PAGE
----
The Daily Rail: Guests Equate Restaurant Cleanliness to Food Quality

MARKETING: How to Attract the Nightlife Scene to Your Restaurant

The sun goes down, the kids go to bed, and the adults get ready to hit the streets. Whether it’s to hang out with old friends, meet new people, grab a drink, or have a good time after a stressful week, people love to party. The question is: how do you get these people to come to your bar, restaurant, or club? It’s not enough to just serve good food and drinks, you need to entice people to think that your place is the place to be.


New Federal Standards for High Chairs

In June, the CSPC approved new federal standards for child high chair seating and they’re going into effect in June 2019. This doesn’t mean you necessary need to get new high chairs, but you should look into whether or not your current seating will be compliant with the new regulations. Between January 2011 and September 2017, there were 1,842 reported incidents related to high chairs, including 271 injuries and two fatalities.

Are Memes Making Teens Fat?

Spoiler: No. But some “academics” in the UK have told British lawmakers that Internet memes may be contributing to the UK obesity crisis. The examples the academics presented in seriousness are actually hilarious if you understand youth culture & meme humor. But to be safe, you should read the nutrition info of memes before consuming as they have hidden calories and are high in sugar… or something. *rolls eyes*

Squirrel Brain Death

A US man died from a rare and fatal disease after eating squirrel brains. Creutzfeldt–Jakob disease is a rare brain disorder caused by misfolding brain proteins called prions. When one misfolds, it cascades to the other proteins, leading to memory less, dementia, other psychological issues and eventually death. It’s also highly contagious, but only if you’re a cannibal. Anyways, this was the first known CJD death in the US, so no reason to worry too much. Might want to ease off the squirrel meat for a while, though.


Why it matters to you: According to a recent survey, 85% consider cleanliness equal to food quality when choosing a restaurant.

That’s a sobering statistic, 85%. That means almost everyone that is entering your restaurant is assessing your hygiene effort and judging your place on their observations. This survey done by P&G Professional found that almost a quarter of folks have left a restaurant because they perceived it to be dirty. In fact, almost a third of them have left a negative online review based on their disappointment about the hygiene of a restaurant. While these numbers are serious, we wonder how seriously some operators actually take them.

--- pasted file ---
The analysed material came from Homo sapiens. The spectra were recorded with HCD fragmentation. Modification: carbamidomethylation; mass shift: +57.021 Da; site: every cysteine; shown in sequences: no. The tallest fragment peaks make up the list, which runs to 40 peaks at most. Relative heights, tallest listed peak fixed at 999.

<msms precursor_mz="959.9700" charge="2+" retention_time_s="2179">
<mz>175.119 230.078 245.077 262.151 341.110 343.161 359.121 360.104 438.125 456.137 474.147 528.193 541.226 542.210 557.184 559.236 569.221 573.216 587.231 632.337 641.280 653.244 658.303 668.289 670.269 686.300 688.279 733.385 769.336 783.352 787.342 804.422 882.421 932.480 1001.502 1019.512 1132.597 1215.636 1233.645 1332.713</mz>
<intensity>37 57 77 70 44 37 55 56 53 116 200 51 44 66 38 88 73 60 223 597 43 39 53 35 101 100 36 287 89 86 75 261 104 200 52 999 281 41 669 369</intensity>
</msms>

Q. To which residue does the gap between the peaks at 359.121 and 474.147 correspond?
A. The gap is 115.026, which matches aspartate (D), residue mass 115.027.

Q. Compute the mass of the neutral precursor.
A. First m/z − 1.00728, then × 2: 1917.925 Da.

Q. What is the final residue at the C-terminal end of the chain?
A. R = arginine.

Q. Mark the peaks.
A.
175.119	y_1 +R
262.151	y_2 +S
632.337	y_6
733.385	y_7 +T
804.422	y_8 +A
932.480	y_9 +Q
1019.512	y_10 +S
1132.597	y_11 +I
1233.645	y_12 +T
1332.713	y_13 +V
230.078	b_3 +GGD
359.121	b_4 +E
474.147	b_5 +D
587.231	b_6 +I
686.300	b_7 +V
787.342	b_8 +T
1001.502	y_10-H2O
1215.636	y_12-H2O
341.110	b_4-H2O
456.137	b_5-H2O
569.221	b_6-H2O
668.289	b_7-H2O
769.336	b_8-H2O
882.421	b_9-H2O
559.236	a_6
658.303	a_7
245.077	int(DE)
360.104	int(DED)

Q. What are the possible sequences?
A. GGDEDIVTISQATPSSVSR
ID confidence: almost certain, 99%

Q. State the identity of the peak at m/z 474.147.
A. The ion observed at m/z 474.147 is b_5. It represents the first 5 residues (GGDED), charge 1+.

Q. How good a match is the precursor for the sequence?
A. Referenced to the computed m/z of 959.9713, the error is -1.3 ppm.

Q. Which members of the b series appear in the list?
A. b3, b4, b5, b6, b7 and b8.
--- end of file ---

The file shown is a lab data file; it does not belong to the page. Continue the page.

The one thing these survey results demonstrate is that your guests are watching and judging everything you do. Consequently, you need to take seriously sanitation in your restaurant. Walk your building from entrance to dumpster and take an honest look. Seeing what you see, would you eat at your own joint? That may sound like an impossible question, but it just takes a moment of empathy. The bottom line is, if you don’t self-critique, your guests will share theirs online.

[Source: The Independent]


Why it matters to you: How much do you know about antibiotics us in meat production?

The use of antibiotics in livestock operations has been going on since the 1950s when it was discovered antibiotics promoted growth with less feed. We can be confident those folks 60+ years ago didn’t realize they might be blunting or even eliminating the effectiveness of all medically necessary antibiotics in the process -- but they did. Now there is incredible pressure on meat users like burger chains to reduce or eliminate the use of antibiotics in the growth process. In fact only two chains have completely eliminated the use of antibiotics treated meats -- Shake Shack and BurgerFi.

McDonald’s has announced antibiotic free chicken at their restaurants, but are still trying to address the same issue with their burgers. What we do know for sure is that consumers are willing to pay a premium for products that promise no antibiotics in their growth. This means if you source antibiotic-free meat for your hamburgers you can charge a premium to cover the additional cost of goods sold. In fact, it becomes a great marketing tool. Food provenance has taken on a new importance as Millennials continue to increase their influence in the market. Maybe it’s time for you to lead and go antibiotic-free with your food. Your guests will love hearing about it and it won’t detract from profit.

[Source: RestaurantBusinessOnline]